EVIDENCE OF COMMUNAL OVIPOSITION AND NEST ABANDONMENT IN THE NORTHERN TWO-LINED SALAMANDER (EURYCEA BISLINEATA, (GREEN, 1818)) IN NORTHEASTERN CONNECTICUT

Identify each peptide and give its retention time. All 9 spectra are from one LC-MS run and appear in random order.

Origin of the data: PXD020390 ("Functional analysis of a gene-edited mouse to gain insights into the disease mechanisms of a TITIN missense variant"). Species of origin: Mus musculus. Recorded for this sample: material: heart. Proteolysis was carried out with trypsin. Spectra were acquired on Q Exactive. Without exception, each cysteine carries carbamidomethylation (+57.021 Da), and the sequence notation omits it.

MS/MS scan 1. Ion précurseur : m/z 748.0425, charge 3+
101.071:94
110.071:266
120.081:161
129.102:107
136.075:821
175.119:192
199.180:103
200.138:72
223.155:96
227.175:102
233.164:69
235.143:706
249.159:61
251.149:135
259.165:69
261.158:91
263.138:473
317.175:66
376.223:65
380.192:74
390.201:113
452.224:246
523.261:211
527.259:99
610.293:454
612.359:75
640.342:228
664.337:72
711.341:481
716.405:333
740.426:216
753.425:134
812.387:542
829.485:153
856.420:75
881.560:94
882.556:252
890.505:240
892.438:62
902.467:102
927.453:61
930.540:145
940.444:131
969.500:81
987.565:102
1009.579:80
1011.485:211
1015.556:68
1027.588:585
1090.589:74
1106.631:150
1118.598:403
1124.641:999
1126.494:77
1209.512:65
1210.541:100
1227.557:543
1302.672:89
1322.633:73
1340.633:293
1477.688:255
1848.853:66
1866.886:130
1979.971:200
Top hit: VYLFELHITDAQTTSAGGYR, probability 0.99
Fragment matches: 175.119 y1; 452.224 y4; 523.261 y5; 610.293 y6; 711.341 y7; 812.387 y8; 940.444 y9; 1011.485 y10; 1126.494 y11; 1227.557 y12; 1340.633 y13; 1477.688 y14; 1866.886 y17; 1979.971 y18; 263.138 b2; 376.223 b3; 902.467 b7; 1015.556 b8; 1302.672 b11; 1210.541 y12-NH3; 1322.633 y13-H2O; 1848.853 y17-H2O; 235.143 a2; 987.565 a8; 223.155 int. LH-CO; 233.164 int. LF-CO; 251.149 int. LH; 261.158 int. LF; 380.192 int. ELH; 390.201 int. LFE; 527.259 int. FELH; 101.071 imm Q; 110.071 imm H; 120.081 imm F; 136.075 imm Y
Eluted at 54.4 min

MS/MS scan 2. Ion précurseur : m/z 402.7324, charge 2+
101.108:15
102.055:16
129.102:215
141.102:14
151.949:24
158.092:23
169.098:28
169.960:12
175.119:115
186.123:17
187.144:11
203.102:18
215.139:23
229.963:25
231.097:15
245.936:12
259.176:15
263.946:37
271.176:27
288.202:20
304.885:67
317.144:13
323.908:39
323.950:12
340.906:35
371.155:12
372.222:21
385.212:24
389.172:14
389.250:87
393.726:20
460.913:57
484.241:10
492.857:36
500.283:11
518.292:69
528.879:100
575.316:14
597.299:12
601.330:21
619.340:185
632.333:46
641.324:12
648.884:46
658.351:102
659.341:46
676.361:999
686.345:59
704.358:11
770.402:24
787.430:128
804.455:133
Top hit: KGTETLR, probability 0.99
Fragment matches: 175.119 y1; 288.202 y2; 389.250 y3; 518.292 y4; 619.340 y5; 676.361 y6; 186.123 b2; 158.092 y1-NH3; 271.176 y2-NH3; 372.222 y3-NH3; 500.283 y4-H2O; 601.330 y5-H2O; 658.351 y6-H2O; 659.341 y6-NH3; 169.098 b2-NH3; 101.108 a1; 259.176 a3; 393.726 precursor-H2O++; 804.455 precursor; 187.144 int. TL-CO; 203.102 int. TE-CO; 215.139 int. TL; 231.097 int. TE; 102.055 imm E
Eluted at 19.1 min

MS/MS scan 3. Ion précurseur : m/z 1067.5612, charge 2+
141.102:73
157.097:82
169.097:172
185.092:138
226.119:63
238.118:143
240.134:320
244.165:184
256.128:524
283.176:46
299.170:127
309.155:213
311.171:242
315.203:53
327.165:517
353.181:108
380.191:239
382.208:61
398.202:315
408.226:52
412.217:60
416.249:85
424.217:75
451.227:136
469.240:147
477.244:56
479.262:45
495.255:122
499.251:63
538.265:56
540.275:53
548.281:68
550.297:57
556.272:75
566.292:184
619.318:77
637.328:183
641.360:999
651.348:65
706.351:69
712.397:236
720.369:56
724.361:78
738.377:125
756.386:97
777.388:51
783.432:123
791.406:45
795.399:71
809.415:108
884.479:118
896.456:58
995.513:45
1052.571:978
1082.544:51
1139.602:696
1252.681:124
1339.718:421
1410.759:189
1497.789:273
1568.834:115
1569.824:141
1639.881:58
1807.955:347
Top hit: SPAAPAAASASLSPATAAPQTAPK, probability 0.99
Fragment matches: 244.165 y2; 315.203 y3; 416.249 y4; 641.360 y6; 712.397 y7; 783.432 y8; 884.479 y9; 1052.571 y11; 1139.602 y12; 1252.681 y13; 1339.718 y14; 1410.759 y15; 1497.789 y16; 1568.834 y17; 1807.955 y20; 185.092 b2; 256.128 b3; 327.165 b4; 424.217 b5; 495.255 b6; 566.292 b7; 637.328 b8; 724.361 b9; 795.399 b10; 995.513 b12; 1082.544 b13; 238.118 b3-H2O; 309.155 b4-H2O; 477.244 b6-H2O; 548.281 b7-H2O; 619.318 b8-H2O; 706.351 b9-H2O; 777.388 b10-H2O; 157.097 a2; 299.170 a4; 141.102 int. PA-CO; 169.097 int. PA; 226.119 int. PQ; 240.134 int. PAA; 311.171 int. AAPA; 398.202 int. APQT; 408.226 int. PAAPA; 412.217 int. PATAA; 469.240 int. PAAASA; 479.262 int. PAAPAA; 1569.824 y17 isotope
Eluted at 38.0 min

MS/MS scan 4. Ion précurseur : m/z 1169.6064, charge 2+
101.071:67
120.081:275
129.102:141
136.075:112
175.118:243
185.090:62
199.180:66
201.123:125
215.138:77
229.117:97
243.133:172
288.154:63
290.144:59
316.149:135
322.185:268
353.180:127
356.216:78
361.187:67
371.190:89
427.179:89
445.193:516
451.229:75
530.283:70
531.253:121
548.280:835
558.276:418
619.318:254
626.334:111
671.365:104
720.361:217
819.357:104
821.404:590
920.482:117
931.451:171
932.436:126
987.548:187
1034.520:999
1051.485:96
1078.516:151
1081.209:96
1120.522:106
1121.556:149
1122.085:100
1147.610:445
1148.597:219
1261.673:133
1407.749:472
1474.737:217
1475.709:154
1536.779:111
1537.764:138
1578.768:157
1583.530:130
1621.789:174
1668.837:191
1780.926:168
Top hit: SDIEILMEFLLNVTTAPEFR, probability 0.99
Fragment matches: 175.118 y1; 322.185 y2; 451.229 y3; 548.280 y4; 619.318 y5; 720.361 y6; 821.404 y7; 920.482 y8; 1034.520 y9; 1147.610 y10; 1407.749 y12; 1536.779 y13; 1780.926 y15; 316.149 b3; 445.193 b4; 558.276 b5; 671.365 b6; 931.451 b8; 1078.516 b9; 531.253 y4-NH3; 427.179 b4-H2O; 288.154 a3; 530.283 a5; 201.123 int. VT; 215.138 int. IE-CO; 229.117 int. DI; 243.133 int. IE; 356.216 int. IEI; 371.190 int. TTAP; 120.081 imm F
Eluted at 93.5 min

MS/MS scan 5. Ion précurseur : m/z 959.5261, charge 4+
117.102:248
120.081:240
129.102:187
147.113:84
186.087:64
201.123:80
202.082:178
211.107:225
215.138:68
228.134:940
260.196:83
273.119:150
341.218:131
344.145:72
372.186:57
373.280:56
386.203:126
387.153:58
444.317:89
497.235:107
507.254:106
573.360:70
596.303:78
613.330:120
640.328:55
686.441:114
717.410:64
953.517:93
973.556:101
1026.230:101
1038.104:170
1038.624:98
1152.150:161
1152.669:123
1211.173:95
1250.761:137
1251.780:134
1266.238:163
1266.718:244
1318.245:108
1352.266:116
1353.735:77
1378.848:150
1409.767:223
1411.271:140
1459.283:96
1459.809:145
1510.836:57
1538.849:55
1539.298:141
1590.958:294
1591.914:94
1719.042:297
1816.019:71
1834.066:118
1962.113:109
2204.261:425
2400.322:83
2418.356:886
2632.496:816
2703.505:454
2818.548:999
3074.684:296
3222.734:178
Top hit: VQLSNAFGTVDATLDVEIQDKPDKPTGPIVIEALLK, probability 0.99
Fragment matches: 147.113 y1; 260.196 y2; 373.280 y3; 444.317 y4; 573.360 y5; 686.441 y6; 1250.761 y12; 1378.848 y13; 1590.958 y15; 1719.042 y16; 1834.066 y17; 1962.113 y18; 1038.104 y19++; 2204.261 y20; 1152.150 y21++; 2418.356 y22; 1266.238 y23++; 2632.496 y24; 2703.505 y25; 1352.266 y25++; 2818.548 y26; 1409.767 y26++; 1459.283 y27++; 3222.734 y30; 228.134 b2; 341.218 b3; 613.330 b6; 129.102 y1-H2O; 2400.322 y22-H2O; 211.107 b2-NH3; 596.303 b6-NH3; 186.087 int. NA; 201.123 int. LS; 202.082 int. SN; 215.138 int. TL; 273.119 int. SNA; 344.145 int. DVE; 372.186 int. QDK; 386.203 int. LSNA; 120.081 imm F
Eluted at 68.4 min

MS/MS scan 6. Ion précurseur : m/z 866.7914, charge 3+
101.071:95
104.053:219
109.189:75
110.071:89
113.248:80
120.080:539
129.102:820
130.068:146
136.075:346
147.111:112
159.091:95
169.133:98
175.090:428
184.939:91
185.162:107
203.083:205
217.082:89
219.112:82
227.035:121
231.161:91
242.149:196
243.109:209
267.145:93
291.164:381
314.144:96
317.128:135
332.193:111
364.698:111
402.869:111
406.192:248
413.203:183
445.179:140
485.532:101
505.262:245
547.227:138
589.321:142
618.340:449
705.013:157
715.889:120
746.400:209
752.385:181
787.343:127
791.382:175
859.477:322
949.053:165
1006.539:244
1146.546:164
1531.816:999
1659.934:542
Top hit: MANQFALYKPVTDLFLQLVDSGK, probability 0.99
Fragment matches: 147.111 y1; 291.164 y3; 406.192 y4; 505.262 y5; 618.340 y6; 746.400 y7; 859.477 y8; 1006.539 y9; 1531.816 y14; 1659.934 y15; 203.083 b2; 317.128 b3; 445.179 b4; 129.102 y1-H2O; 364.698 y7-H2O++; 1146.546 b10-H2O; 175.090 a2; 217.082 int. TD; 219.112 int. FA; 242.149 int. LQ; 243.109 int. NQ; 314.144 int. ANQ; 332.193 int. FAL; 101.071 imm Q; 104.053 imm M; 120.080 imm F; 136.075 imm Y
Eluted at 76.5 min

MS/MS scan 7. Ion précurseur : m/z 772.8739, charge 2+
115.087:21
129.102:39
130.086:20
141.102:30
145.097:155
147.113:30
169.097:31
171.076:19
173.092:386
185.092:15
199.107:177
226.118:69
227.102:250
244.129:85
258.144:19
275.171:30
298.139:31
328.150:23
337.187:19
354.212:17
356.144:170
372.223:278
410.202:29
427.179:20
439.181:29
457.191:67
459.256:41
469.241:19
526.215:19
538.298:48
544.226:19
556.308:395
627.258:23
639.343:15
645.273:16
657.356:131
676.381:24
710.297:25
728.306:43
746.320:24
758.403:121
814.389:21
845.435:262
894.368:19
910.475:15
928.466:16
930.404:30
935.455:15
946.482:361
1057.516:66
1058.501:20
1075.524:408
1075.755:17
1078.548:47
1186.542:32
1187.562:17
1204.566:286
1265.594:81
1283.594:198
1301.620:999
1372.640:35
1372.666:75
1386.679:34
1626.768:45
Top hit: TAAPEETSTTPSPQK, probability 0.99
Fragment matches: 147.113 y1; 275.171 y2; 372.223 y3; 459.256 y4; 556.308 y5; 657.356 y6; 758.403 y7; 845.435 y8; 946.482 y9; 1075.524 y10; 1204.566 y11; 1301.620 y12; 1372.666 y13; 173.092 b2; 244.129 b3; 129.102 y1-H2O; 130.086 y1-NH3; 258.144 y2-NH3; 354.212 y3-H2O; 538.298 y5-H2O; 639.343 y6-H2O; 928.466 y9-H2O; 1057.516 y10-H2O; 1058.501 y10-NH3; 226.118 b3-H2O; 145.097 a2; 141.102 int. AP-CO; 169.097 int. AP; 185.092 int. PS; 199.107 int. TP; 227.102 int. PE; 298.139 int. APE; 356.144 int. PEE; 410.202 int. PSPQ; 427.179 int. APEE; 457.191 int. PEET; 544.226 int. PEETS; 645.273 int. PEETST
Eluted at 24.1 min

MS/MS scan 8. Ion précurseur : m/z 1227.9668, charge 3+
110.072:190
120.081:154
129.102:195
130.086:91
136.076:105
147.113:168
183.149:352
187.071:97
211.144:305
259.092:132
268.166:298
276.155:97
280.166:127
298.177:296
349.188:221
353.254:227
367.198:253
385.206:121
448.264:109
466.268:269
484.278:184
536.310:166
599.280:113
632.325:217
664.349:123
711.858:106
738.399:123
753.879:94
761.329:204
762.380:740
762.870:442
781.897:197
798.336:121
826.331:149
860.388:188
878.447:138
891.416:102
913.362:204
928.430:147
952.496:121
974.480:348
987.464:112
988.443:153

Most plethodontid salamanders oviposit their eggs in an individual nest and attend the clutch until hatching. Here, we describe aspects of the reproduction of Eurycea bislineata (Northern Two-lined Salamander) from three field sites in northeastern Connecticut that contrast with the typical plethodontid reproductive behavior. Rocks used as oviposition sites contained up to 296 eggs, with an average of more than 100. These numbers exceed the maximum ovarian egg counts for this species, indicating that communal oviposition is common. The lack of correlation between rock size and number of eggs, as well as the lack of discrete clutches when eggs are laid in large clusters, suggests that communal oviposition may be caused by something other than nest site limitation. Additionally, the rate of maternal attendance at nests was low. Thus, communal oviposition with high rates of nest abandonment is the dominant reproductive strategy in E. bislineata at these sites.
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